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Estimates of the variability of global mean surface temperature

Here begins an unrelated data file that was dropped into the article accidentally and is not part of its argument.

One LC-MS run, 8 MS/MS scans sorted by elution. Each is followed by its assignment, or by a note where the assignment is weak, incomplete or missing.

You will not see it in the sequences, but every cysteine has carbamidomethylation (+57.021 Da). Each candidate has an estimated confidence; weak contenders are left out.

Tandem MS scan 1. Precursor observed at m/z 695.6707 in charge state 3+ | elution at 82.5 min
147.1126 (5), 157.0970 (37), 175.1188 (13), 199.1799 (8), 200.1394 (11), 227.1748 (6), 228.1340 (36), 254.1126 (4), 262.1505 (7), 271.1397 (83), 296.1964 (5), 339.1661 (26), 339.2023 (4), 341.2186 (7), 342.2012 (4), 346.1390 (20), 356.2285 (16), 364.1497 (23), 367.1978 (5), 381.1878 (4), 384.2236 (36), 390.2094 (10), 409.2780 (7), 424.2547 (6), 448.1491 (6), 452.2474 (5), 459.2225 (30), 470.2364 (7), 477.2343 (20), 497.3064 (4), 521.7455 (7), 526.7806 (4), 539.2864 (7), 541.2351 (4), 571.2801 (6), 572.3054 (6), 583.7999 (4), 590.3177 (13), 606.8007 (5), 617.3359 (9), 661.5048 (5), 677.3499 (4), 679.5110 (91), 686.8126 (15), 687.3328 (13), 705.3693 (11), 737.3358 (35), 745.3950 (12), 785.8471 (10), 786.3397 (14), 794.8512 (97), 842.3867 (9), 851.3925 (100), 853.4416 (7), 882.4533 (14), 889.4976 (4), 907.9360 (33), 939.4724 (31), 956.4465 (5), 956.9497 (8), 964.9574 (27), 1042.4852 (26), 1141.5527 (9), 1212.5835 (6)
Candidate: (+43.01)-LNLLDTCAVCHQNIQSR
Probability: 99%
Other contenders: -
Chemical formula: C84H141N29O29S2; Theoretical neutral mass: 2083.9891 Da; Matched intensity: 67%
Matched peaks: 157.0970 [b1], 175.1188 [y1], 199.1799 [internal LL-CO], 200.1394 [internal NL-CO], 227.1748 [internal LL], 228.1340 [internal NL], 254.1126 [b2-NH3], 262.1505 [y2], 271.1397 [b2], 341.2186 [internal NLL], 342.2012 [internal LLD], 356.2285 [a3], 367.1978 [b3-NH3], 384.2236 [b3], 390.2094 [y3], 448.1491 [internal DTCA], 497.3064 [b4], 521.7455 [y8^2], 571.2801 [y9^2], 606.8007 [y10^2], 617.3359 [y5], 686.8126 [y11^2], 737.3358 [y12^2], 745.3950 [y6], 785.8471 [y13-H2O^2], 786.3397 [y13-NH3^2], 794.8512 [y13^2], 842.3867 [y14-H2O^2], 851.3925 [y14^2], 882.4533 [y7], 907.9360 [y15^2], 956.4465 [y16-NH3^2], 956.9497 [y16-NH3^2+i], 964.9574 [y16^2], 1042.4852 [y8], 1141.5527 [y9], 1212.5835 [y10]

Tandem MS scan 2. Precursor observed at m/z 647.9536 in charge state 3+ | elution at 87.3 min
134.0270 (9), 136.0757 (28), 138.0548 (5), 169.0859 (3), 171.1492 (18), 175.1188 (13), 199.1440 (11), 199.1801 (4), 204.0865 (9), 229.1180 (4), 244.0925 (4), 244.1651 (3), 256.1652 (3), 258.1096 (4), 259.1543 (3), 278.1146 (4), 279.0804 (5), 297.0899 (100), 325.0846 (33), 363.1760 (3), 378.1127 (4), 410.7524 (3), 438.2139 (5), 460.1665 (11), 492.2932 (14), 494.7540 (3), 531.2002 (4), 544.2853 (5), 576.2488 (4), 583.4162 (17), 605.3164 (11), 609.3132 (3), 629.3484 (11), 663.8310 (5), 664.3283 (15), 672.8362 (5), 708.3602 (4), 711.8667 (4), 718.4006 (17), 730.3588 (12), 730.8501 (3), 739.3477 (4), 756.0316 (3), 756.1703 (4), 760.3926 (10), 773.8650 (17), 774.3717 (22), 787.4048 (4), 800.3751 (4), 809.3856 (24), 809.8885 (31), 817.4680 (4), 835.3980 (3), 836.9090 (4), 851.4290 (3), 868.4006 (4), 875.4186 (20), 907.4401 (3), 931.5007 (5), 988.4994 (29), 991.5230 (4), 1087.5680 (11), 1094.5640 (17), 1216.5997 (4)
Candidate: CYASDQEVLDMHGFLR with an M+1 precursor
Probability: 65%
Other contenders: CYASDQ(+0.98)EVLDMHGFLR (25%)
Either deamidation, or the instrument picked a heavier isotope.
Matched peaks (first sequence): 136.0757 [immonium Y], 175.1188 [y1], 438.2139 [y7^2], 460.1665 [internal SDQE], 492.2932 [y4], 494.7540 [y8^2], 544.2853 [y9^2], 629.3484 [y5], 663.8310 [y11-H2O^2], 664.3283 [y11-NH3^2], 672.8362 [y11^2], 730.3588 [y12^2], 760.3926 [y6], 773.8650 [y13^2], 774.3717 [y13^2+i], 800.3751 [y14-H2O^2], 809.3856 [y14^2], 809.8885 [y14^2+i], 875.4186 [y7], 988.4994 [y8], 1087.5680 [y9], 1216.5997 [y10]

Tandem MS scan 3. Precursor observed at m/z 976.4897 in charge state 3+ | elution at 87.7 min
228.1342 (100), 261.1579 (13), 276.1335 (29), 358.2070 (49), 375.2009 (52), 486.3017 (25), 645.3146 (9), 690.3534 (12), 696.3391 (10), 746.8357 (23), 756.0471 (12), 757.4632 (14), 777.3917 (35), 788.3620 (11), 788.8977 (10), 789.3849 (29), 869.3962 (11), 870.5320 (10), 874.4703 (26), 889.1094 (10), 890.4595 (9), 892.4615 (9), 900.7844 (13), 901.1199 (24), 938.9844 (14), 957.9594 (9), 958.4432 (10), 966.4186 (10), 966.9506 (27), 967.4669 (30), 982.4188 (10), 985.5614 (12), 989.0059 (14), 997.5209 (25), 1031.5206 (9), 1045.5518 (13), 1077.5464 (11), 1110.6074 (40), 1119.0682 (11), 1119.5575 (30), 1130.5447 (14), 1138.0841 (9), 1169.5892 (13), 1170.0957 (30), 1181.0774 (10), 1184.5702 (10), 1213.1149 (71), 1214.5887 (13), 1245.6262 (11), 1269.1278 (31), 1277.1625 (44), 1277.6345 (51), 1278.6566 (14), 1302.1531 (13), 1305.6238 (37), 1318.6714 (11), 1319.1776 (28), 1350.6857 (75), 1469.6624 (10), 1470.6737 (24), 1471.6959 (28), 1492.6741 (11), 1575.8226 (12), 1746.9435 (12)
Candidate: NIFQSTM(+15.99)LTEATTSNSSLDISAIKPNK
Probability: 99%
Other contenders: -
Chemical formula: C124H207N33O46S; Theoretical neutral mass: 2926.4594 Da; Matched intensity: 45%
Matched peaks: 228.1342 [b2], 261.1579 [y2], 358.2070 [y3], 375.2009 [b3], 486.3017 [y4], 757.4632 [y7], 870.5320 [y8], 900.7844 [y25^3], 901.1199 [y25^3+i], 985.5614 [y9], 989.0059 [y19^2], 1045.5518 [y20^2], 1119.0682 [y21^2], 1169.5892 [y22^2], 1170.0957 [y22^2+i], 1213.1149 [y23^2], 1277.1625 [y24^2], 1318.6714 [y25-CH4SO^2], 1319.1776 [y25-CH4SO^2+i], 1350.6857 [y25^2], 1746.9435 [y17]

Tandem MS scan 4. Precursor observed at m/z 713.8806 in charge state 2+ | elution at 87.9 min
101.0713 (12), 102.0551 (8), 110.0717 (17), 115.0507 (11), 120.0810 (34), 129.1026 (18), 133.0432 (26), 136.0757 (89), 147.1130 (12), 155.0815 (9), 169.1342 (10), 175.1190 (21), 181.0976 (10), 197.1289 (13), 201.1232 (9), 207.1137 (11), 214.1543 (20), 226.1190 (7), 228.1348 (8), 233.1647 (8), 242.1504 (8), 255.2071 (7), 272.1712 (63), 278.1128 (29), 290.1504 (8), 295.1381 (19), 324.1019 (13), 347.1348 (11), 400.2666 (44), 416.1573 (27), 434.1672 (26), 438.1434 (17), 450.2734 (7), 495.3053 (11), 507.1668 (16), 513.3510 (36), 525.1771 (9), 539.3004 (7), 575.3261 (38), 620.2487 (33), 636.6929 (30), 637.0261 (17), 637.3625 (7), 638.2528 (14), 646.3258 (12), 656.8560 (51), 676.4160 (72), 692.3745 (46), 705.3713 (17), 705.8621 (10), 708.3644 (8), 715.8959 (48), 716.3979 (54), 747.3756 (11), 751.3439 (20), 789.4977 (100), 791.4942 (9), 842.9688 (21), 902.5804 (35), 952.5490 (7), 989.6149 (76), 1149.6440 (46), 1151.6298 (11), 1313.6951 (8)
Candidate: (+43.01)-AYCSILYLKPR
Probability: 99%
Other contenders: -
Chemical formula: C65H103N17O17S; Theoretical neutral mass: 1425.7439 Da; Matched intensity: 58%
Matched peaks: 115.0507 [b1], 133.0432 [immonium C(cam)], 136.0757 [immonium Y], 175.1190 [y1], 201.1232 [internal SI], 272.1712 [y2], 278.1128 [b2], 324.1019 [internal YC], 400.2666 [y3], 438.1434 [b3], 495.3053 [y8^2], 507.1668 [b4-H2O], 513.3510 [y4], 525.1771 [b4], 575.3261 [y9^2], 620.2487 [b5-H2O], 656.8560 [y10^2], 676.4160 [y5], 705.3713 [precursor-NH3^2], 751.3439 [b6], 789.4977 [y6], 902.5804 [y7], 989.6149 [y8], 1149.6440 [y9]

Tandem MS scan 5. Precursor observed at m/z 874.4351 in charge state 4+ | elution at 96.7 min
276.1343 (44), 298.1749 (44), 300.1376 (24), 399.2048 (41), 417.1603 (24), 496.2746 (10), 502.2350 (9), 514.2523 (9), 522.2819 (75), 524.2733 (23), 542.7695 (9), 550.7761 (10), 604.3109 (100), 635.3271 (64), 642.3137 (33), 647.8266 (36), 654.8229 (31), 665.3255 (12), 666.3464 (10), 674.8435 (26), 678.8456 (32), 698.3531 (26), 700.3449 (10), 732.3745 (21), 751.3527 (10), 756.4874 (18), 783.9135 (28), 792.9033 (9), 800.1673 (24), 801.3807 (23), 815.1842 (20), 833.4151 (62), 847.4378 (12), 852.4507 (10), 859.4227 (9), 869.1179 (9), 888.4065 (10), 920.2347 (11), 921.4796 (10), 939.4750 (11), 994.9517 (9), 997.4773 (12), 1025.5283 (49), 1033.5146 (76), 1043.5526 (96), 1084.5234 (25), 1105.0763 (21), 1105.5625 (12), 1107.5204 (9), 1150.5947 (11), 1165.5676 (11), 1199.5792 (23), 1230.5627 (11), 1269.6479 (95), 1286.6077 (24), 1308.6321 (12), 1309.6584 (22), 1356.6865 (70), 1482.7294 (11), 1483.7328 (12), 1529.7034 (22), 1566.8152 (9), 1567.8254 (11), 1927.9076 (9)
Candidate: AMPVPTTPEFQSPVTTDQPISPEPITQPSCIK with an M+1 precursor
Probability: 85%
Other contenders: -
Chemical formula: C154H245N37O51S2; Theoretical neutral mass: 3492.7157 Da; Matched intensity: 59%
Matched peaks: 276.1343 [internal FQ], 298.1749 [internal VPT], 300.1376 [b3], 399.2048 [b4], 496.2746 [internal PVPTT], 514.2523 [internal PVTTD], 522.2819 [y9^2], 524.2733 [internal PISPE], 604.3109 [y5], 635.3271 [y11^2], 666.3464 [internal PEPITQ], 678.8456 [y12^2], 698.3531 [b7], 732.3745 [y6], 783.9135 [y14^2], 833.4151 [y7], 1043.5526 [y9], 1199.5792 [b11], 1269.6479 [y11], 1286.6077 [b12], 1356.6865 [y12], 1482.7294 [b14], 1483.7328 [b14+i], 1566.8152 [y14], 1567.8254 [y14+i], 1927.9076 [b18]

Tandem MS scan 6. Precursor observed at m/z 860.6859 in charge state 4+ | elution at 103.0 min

Figure 12.2: Coloured lines: power spectra of global mean temperatures in the unforced control integrations that are used to provide estimates of internal climate variability in Figure 12.12. All series were linearly detrended prior to analysis, and spectra computed using a standard Tukey window with the window width (maximum lag used in the estimate) set to one-fifth of the series length, giving each spectral estimate the same uncertainty range, as shown (see, e.g., Priestley, 1981). The first 300 years were omitted from ECHAM3-LSG, CGCM1 and CGCM2 models as potentially trend-contaminated. Solid black line: spectrum of observed global mean temperatures (Jones et al., 2001) over the period 1861 to 1998 after removing a best-fit linear trend. This estimate is unreliable on inter-decadal time-scales because of the likely impact of external forcing on the observed series and the negative bias introduced by the detrending. Dotted black line: spectrum of observed global mean temperatures after removing an independent estimate of the externally forced response provided by the ensemble mean of a coupled model simulation (Stott et al., 2000b, and Figure 12.7c). This estimate will be contaminated by uncertainty in the model-simulated forced response, together with observation noise and sampling error. However, unlike the detrending procedure, all of these introduce a positive (upward) bias in the resulting estimate of the observed spectrum. The dotted line therefore provides a conservative (high) estimate of observed internal variability at all frequencies. Asterisks indicate models whose variability is significantly less than observed variability on 10 to 60 year time-scales after removing either a best-fit linear trend or an independent estimate of the forced response from the observed series. Significance is based on an F-test on the ratio observed/model mean power over this frequency interval and quoted at the 5% level. Power spectral density (PSD) is defined such that unit-variance uncorrelated noise would have an expected PSD of unity (see Allen et al., 2000a, for details). Note that different normalisation conventions can lead to different values, which appear as a constant offset up or down on the logarithmic vertical scale used here. Differences between the spectra shown here and the corresponding figure in Stouffer et al. (2000) shown in Chapter 8, Figure 8.18 are due to the use here of a longer (1861 to 2000) observational record, as opposed to 1881 to 1991 in Figure 8.18. That figure also shows 2.5 to 97.5% uncertainty ranges, while for consistency with other figures in this chapter, the 5 to 95% range is displayed here.